• Interviewed and regularly quoted for leading print outlets including The New York Times, USA TODAY, The Wall Street Journal, The Washington Post, The Philadelphia Inquirer, and articles for the Associated Press newswire, as well as People, Cosmo, Ladies' Home Journal, Redbook, More, Shape, Self, Allure, and O; Advisory board for Women's Health magazine.

• Dr. Weiss currently practices at Lankenau Hospital, part of the Main Line Health Hospitals of the Thomas Jefferson University Health System in the Philadelphia area, where she serves as Director of Breast Radiation Oncology and Director of Breast Health Outreach.

• Dr. Weiss lives in Wynnewood, Pennsylvania, with her husband, a pediatrician and avid fisherman, their three children, and their Labrador.

Read more . . . .

Health Tip

During the 10 years of breast development, a girl’s food, water, beverages, and air are the building blocks of their new breast tissue — the foundation of their future breast health.

Visit The Breast Cancer Site
and click to give™ FREE mammograms.

Health Tip

Nine out of 10 breast cancer cases can be triggered and/or promoted by unhealthy lifestyle factors and environmental exposures including: obesity, lack of exercise, smoking, alcohol consumption and unhealthy chemicals consumed through eating, drinking.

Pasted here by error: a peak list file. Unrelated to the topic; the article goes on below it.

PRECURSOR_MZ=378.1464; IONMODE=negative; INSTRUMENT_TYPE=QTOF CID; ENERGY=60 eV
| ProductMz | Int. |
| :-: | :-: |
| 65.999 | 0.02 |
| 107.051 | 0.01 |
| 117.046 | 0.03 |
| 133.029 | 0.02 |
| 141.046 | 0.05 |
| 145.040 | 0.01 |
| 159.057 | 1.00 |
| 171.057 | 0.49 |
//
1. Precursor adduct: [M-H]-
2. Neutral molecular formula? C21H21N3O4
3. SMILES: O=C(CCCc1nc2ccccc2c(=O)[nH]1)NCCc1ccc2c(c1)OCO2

Pink DaysAgo!

New Pink DaysAgo, introduced to Promote Breast Cancer Awareness, was inspired by co-inventor Kathleen Whitehurst's eighth anniversary as an eight-year breast cancer survivor. When it comes to breast cancer, early detection is the key to survival. No-one knows that better than Kathleen.

Whitehurst's company, double u products inc. (maker of the award-winning DaysAgo™ Digital Day Counter), is introducing a new pink DaysAgo counter as part of her commitment to helping women of all ages get into the habit of doing regular self breast exams.

"I feel very blessed to be a survivor of breast cancer, the most common cancer in women," said Whitehurst, who underwent a mastectomy and chemotherapy to fight her disease. "I want women to remember every month to do their self exams, which are designed to find early tumors. When breast cancer is found early, and confined to the breast, the chances for survival are the greatest."

How Can I Learn More about Breast Cancer?

About the Book